Wednesday, August 27, 2008

Respect for authority

That's Noah with his viola master class teacher from SVI. It was important to him that he arrange photo-ops with his various favourite teachers from this summer. He really likes his teachers! As I've mentioned, Noah is often a favourite of teachers when he ends up in a group learning situation. He's diligent, focused, cheerful and hard-working, and his manner is sensitive and humble.

Once in a while someone asks "but if a kid doesn't go to school, how will he learn to listen to authority figures and obey rules?"

There are two types of responses I can give to this. The first response is the defensive one. I pull out photos like this one and explain how my kids get lots of experience in group situations and invariably their teachers love them. I point out that they behave beautifully in classes and have been able to sit quiet as mice through chamber music concerts since they were two. They get experience creating and obeying rules that are meaningful to them and their family, and they experience social rules when they're out and about in the real world, which is plenty. And that's all true, but the more I think about it, it sort of misses the truth about respect.

The second type of response is to critically examine the assumptions behind the question. I think there are some very mistaken assumptions there. The question is really more about obedience than respect. The assumption seems to be that respect is a behaviour which encompasses obedience and "doing what is expected", and that the only reason an adult in a position of authority would be respected is because the child had experience with obedient patterns of behaviour in a wide range of circumstances.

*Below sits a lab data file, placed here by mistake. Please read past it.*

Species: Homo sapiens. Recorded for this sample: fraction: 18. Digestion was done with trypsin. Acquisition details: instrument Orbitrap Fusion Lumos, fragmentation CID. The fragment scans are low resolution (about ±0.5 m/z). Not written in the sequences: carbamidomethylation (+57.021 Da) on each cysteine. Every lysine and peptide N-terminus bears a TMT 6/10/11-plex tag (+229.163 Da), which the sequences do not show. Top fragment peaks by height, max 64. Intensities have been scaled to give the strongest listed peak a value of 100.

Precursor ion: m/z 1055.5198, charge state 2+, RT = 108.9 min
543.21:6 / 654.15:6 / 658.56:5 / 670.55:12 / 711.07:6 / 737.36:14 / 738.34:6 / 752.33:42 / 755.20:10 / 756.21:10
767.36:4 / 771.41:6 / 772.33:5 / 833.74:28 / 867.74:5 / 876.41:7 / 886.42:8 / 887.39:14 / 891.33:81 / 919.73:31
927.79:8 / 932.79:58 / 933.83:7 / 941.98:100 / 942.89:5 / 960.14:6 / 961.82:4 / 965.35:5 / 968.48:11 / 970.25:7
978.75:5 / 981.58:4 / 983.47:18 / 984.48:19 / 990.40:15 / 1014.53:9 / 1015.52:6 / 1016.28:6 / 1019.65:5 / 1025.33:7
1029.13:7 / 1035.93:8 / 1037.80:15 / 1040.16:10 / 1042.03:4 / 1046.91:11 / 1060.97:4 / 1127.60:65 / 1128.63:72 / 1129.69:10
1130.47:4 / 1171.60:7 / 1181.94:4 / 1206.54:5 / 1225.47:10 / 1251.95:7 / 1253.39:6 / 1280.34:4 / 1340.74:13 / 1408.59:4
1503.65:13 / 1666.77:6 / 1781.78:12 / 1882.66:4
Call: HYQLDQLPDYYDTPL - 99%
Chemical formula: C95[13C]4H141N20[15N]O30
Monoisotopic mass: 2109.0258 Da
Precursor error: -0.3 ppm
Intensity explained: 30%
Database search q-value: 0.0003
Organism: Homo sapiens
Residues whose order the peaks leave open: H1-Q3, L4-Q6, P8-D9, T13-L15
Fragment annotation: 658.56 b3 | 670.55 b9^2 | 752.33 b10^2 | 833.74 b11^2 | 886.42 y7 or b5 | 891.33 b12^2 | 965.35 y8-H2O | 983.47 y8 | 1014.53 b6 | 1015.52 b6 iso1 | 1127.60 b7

I don't believe respect is a behaviour that is learned through repeated practice. I believe that respect is a moral understanding that springs from empathy. In other words it comes from a a strongly-rooted set of moral values, not repetitive behaviour. And strongly grounded values are of course best learned through consistent caring teaching within the family ... rather than the rather random, capricious examples set in institutional settings. I believe that people who value others' feelings and who have guided experience with viewing the world from others' perspectives will naturally want to behave in a respectful manner. My children listen to their parents because their parents listen to them. My children behave well in classes, concerts, playgroups and meetings because they care about how their behaviour can support or undermine the experience and enjoyment of others. Yeah, okay, and it helps that they're too shy to do anything that would draw attention to themselves.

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